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But getting involved with someone who’s married can end up damaging your personal reputation as well as your professional one—if people find out, you could lose integrity—not to mention the pain it could inflict on loved ones (yours or your partner’s).
For those of you considering an office relationship with a married coworker, here’s some sage advice: Don’t dip your pen in the company ink.
To avoid some of these consequences, Brownlee says you’re better off asking out someone in a different department vs. Remember that During Business Hours, Work Comes First If you decide to pursue the relationship, set up some ground rules before things get too serious, says Brownlee.
Think of the discussion as “a prenup for dating,” she says.
The key is that you guys are on the same page.” You’ll also want to make sure you set some boundaries about how much time you spend together in the office in order to actively manage your coworkers’ and managers’ perceptions.
No one thought anything of a random chat you two had in your office before the relationship, but now it can be misconstrued as a social call or, even worse, a risky-business meeting.
And a whopping 31% of office relationships result in marriage—meaning they can’t always be a bad idea, right?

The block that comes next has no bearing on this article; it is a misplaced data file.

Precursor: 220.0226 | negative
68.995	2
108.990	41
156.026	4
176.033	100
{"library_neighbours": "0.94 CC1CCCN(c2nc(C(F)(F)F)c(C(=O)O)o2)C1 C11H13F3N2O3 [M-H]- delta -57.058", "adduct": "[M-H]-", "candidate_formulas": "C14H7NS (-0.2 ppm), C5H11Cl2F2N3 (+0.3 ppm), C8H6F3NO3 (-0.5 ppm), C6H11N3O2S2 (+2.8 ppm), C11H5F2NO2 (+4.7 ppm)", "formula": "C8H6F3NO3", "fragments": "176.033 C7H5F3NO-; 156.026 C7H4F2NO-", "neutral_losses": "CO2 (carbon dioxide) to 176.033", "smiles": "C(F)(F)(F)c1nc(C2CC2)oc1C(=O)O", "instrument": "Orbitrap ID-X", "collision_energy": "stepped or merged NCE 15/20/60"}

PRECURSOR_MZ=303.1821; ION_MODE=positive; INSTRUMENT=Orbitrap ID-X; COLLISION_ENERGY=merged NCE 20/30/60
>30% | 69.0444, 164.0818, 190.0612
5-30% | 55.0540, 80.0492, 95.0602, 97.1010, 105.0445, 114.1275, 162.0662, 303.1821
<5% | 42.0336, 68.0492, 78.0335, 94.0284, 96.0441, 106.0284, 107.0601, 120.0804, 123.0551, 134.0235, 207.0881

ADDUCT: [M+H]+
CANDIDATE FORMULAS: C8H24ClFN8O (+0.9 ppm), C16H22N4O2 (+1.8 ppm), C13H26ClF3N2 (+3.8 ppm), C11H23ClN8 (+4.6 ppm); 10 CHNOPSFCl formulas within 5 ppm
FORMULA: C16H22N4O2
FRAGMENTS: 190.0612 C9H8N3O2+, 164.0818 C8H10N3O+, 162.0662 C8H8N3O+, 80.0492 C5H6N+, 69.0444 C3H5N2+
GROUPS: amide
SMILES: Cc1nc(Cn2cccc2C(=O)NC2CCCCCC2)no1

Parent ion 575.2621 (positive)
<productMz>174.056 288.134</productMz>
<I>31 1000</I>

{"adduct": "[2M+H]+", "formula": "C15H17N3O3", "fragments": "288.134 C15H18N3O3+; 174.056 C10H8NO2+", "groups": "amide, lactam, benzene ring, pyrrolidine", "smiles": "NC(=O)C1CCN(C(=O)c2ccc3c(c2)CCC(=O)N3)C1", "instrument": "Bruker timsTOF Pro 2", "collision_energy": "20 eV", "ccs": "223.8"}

Here’s how to make sure pursuing love won’t cost you your job: Avoid Getting Involved with the Wrong Person According to the Career Builder survey, 24% of intra-office relationships were with someone higher up in the organization.
That’s not easy to do with a spouse or partner who works in a different field.
But here’s the thing: Whether or not there are policies forbidding them, office relationships happen.
A recent survey by Career Builder found that nearly 40% of employees admitted to having a romantic relationship with a co-worker.
If things turn south, the last thing you’ll want is someone gossiping about your private life or what you said about your boss after a particularly tough performance review.
Also, consider how much you’d continue having to work with the person after breaking up—or even how regularly you’re likely to run into him or her at work functions or around the water cooler.
“You’re creating a climate where people are going to see bias whether there really is bias or not.” Relationships with your peers are generally more acceptable—assuming they’re unhitched.